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Defining Literacy

By Rachel Wadham, host of “Worlds Awaiting”

As a librarian—reader, writer, word-enthusiast—I find the intricacies of language fascinating.  Words are amazing things that can covey so much in one small little package.  One word I’ve been pondering lately is the word literacy.  This word seems to be a very common one.  I use it all the time as an educator and even non-educators seem to have a sense of what this word means as they connect it to other forms of the word like literate or literature.  Most people grasp a basic understanding of what it means to “be literate” so they have some basic understanding of what literacy is.  While on the outset this word may seem to be pretty straightforward and compressible. The true idea of literacy, especially in the 21st century, has taken on new and deeper meaning.  In the past, literacy has been connected to only skills related to reading and writing, but in reality literacy is not just about those two skills.  While reading and writing form a fundamental part of “being literate,” literacy has expanded to include all abilities and skills that allow us to communicate and engage with the world around us.  Now, in the 21st century, we are required to retrieve and assess knowledge in many different formats and through many different mediums.  Today, the kinds of knowledge we gain through technological means is just as important as the kinds of knowledge we might get through more traditional ways such as print.  Honing in on all those ways we communicate and interact with the world around us helps us to see this broader vision of what it means to “be literate” in the 21st century.  The world of literacy our children face today is complex and ever changing. So, it’s our job as adults to help engage our children in learning the skills they need to be involved in, and, at times, critical of the modern world around them.  When we open our show to say that we are talking about reading, writing, thinking, seeing, speaking and listening, we really are encompassing the whole gambit of literacy.  I hope that as you engage with our show, you will be able to expand your definition of what literacy and “being literate” are. And, be better able to support not only the children in your life, but their personal literacy development as well.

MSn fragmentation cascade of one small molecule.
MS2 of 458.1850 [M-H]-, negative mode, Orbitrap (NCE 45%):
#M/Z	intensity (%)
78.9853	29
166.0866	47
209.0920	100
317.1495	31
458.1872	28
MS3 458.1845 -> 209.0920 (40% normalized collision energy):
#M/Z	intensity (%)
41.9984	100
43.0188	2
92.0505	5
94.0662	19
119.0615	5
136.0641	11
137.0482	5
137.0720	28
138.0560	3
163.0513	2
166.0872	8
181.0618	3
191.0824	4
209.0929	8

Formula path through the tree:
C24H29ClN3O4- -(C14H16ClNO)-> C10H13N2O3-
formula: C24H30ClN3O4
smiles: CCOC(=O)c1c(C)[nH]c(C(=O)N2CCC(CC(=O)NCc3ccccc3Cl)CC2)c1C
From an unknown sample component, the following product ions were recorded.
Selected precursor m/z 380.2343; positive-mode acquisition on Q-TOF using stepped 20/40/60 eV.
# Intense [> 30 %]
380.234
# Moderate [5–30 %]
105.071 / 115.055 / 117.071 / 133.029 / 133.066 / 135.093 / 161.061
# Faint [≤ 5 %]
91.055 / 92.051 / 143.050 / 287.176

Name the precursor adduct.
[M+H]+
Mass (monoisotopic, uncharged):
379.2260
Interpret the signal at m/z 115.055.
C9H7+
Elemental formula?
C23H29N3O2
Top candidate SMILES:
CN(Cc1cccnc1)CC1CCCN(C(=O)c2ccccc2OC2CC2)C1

DISCLAIMER – “WORLDS AWAITING” BOOK REVIEWS:

At "Worlds Awaiting" we discuss a wide range of information aimed at supporting adults who want to build literacy skills in their children. We understand that there is no "one size fits all" approach when it comes to children's development, so the information we provide is intended to reach a wide audience. The books and other resources we recommend will also naturally cover a wide range of interests and subject matter that addresses a range of maturity, reading, and comprehension levels. Since no one understands a child's needs better than their caretakers, we encourage families to critically select the books and resources that meet their own needs and standards. 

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